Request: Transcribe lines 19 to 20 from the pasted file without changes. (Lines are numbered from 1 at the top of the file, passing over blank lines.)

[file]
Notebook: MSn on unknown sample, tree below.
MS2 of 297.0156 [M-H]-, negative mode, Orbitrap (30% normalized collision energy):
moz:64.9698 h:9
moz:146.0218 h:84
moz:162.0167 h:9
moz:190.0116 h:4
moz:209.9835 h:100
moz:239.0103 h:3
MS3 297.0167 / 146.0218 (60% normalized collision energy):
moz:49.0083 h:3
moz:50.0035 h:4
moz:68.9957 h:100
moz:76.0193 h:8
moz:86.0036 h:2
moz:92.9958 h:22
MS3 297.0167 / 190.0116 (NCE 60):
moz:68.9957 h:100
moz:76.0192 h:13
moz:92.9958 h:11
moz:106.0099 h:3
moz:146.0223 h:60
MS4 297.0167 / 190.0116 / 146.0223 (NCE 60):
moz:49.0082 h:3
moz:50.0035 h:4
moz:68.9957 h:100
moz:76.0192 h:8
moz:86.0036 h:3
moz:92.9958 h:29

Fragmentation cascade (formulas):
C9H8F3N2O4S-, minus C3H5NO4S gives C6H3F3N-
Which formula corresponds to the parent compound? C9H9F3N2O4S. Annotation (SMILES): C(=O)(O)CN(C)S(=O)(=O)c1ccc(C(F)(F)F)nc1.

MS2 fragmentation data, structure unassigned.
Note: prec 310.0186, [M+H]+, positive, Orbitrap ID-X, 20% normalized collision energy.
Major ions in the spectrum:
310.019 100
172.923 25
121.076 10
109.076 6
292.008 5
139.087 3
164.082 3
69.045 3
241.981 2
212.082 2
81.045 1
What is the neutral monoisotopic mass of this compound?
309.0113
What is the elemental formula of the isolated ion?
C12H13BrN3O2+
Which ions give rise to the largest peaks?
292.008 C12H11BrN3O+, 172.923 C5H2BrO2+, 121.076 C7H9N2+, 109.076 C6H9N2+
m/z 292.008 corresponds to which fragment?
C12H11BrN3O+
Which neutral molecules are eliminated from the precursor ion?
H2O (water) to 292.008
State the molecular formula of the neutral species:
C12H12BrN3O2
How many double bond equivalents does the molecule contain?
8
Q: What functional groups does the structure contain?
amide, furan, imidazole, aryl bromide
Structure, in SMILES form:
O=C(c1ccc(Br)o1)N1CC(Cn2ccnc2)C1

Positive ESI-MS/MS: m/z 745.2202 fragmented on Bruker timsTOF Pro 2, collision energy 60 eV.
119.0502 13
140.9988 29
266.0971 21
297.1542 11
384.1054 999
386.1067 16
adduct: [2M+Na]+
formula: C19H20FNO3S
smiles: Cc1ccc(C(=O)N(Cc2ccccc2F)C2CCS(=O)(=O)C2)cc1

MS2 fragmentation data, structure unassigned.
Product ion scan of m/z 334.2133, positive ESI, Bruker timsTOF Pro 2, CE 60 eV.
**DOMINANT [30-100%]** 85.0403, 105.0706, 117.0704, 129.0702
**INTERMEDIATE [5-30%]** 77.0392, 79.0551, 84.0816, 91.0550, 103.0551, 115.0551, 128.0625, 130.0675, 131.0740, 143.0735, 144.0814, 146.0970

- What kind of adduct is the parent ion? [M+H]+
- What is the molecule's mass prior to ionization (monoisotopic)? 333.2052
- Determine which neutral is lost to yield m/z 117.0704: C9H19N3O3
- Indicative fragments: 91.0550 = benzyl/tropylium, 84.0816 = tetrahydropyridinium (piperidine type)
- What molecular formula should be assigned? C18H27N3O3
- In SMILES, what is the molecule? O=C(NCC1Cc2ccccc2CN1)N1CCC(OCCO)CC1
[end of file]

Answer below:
moz:92.9958 h:11
moz:106.0099 h:3